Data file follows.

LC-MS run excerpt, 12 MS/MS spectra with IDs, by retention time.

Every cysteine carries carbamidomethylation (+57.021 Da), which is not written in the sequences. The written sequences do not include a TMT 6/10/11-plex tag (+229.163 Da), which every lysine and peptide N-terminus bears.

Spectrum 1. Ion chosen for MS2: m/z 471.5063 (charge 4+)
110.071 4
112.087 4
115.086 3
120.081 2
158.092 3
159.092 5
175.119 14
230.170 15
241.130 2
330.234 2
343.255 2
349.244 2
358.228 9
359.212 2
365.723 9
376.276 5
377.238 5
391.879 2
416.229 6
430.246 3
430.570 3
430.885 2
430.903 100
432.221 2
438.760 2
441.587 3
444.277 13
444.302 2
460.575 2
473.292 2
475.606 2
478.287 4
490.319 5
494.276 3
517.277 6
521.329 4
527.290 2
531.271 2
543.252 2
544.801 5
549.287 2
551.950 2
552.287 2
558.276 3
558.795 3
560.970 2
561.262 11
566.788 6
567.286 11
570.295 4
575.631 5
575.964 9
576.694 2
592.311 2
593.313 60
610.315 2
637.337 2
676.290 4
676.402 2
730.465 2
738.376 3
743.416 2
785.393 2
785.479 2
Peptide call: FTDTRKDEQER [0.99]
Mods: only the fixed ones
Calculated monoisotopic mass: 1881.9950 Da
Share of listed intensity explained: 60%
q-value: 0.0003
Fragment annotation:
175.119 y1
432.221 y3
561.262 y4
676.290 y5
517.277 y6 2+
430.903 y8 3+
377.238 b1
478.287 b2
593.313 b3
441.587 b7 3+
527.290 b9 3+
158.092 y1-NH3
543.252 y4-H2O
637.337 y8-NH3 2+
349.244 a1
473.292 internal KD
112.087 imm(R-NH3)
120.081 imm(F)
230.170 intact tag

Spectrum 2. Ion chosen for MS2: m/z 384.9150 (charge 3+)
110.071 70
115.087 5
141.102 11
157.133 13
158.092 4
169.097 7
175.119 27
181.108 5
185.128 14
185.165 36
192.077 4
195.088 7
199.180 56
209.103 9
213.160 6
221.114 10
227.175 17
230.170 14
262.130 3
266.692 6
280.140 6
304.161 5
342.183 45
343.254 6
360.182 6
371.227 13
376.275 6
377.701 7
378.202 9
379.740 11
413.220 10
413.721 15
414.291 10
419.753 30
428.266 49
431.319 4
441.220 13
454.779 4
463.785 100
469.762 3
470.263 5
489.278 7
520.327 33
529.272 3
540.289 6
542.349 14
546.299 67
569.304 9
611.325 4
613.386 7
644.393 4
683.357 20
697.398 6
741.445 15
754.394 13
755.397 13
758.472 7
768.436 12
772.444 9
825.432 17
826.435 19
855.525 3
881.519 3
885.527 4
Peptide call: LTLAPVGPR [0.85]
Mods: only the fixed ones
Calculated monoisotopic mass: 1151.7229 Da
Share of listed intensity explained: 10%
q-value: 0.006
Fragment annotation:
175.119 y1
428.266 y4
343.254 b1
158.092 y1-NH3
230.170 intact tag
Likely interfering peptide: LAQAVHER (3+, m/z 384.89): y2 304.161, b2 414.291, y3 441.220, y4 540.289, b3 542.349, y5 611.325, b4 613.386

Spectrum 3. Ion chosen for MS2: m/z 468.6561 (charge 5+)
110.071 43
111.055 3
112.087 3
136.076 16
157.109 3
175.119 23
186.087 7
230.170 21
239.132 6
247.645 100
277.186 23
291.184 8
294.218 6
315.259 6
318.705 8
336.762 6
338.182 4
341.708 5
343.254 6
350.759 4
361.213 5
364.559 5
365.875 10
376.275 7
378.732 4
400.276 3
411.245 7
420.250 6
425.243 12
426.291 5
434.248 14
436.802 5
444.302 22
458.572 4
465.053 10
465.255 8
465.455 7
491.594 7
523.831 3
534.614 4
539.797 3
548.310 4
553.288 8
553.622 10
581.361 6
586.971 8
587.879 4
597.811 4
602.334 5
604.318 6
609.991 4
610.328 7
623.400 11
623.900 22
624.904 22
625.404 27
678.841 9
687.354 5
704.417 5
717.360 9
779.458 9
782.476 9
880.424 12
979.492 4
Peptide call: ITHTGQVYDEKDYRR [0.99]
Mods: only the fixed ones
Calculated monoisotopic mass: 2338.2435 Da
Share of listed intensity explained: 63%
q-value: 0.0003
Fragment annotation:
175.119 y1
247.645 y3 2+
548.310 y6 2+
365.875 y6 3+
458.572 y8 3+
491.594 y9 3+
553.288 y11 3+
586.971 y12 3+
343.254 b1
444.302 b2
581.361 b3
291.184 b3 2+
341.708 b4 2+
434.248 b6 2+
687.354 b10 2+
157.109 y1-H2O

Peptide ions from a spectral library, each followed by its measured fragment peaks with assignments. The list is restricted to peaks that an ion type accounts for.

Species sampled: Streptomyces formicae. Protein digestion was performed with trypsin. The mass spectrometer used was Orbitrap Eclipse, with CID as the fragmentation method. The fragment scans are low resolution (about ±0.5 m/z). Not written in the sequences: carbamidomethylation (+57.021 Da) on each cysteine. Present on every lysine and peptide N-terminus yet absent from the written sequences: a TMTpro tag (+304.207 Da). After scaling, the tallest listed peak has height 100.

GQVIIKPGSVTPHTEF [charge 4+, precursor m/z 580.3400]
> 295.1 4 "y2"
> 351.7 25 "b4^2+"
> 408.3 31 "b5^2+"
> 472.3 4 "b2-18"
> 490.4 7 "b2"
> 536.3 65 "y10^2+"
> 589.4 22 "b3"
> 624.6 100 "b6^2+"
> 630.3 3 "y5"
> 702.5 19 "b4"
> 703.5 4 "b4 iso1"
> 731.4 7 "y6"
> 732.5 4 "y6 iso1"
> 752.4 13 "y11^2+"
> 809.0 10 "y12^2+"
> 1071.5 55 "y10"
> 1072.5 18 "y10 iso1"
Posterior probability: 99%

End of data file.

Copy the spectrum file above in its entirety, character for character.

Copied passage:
LC-MS run excerpt, 12 MS/MS spectra with IDs, by retention time.

Every cysteine carries carbamidomethylation (+57.021 Da), which is not written in the sequences. The written sequences do not include a TMT 6/10/11-plex tag (+229.163 Da), which every lysine and peptide N-terminus bears.

Spectrum 1. Ion chosen for MS2: m/z 471.5063 (charge 4+)
110.071 4
112.087 4
115.086 3
120.081 2
158.092 3
159.092 5
175.119 14
230.170 15
241.130 2
330.234 2
343.255 2
349.244 2
358.228 9
359.212 2
365.723 9
376.276 5
377.238 5
391.879 2
416.229 6
430.246 3
430.570 3
430.885 2
430.903 100
432.221 2
438.760 2
441.587 3
444.277 13
444.302 2
460.575 2
473.292 2
475.606 2
478.287 4
490.319 5
494.276 3
517.277 6
521.329 4
527.290 2
531.271 2
543.252 2
544.801 5
549.287 2
551.950 2
552.287 2
558.276 3
558.795 3
560.970 2
561.262 11
566.788 6
567.286 11
570.295 4
575.631 5
575.964 9
576.694 2
592.311 2
593.313 60
610.315 2
637.337 2
676.290 4
676.402 2
730.465 2
738.376 3
743.416 2
785.393 2
785.479 2
Peptide call: FTDTRKDEQER [0.99]
Mods: only the fixed ones
Calculated monoisotopic mass: 1881.9950 Da
Share of listed intensity explained: 60%
q-value: 0.0003
Fragment annotation:
175.119 y1
432.221 y3
561.262 y4
676.290 y5
517.277 y6 2+
430.903 y8 3+
377.238 b1
478.287 b2
593.313 b3
441.587 b7 3+
527.290 b9 3+
158.092 y1-NH3
543.252 y4-H2O
637.337 y8-NH3 2+
349.244 a1
473.292 internal KD
112.087 imm(R-NH3)
120.081 imm(F)
230.170 intact tag

Spectrum 2. Ion chosen for MS2: m/z 384.9150 (charge 3+)
110.071 70
115.087 5
141.102 11
157.133 13
158.092 4
169.097 7
175.119 27
181.108 5
185.128 14
185.165 36
192.077 4
195.088 7
199.180 56
209.103 9
213.160 6
221.114 10
227.175 17
230.170 14
262.130 3
266.692 6
280.140 6
304.161 5
342.183 45
343.254 6
360.182 6
371.227 13
376.275 6
377.701 7
378.202 9
379.740 11
413.220 10
413.721 15
414.291 10
419.753 30
428.266 49
431.319 4
441.220 13
454.779 4
463.785 100
469.762 3
470.263 5
489.278 7
520.327 33
529.272 3
540.289 6
542.349 14
546.299 67
569.304 9
611.325 4
613.386 7
644.393 4
683.357 20
697.398 6
741.445 15
754.394 13
755.397 13
758.472 7
768.436 12
772.444 9
825.432 17
826.435 19
855.525 3
881.519 3
885.527 4
Peptide call: LTLAPVGPR [0.85]
Mods: only the fixed ones
Calculated monoisotopic mass: 1151.7229 Da
Share of listed intensity explained: 10%
q-value: 0.006
Fragment annotation:
175.119 y1
428.266 y4
343.254 b1
158.092 y1-NH3
230.170 intact tag
Likely interfering peptide: LAQAVHER (3+, m/z 384.89): y2 304.161, b2 414.291, y3 441.220, y4 540.289, b3 542.349, y5 611.325, b4 613.386

Spectrum 3. Ion chosen for MS2: m/z 468.6561 (charge 5+)
110.071 43
111.055 3
112.087 3
136.076 16
157.109 3
175.119 23
186.087 7
230.170 21
239.132 6
247.645 100
277.186 23
291.184 8
294.218 6
315.259 6
318.705 8
336.762 6
338.182 4
341.708 5
343.254 6
350.759 4
361.213 5
364.559 5
365.875 10
376.275 7
378.732 4
400.276 3
411.245 7
420.250 6
425.243 12
426.291 5
434.248 14
436.802 5
444.302 22
458.572 4
465.053 10
465.255 8
465.455 7
491.594 7
523.831 3
534.614 4
539.797 3
548.310 4
553.288 8
553.622 10
581.361 6
586.971 8
587.879 4
597.811 4
602.334 5
604.318 6
609.991 4
610.328 7
623.400 11
623.900 22
624.904 22
625.404 27
678.841 9
687.354 5
704.417 5
717.360 9
779.458 9
782.476 9
880.424 12
979.492 4
Peptide call: ITHTGQVYDEKDYRR [0.99]
Mods: only the fixed ones
Calculated monoisotopic mass: 2338.2435 Da
Share of listed intensity explained: 63%
q-value: 0.0003
Fragment annotation:
175.119 y1
247.645 y3 2+
548.310 y6 2+
365.875 y6 3+
458.572 y8 3+
491.594 y9 3+
553.288 y11 3+
586.971 y12 3+
343.254 b1
444.302 b2
581.361 b3
291.184 b3 2+
341.708 b4 2+
434.248 b6 2+
687.354 b10 2+
157.109 y1-H2O

Peptide ions from a spectral library, each followed by its measured fragment peaks with assignments. The list is restricted to peaks that an ion type accounts for.

Species sampled: Streptomyces formicae. Protein digestion was performed with trypsin. The mass spectrometer used was Orbitrap Eclipse, with CID as the fragmentation method. The fragment scans are low resolution (about ±0.5 m/z). Not written in the sequences: carbamidomethylation (+57.021 Da) on each cysteine. Present on every lysine and peptide N-terminus yet absent from the written sequences: a TMTpro tag (+304.207 Da). After scaling, the tallest listed peak has height 100.

GQVIIKPGSVTPHTEF [charge 4+, precursor m/z 580.3400]
> 295.1 4 "y2"
> 351.7 25 "b4^2+"
> 408.3 31 "b5^2+"
> 472.3 4 "b2-18"
> 490.4 7 "b2"
> 536.3 65 "y10^2+"
> 589.4 22 "b3"
> 624.6 100 "b6^2+"
> 630.3 3 "y5"
> 702.5 19 "b4"
> 703.5 4 "b4 iso1"
> 731.4 7 "y6"
> 732.5 4 "y6 iso1"
> 752.4 13 "y11^2+"
> 809.0 10 "y12^2+"
> 1071.5 55 "y10"
> 1072.5 18 "y10 iso1"
Posterior probability: 99%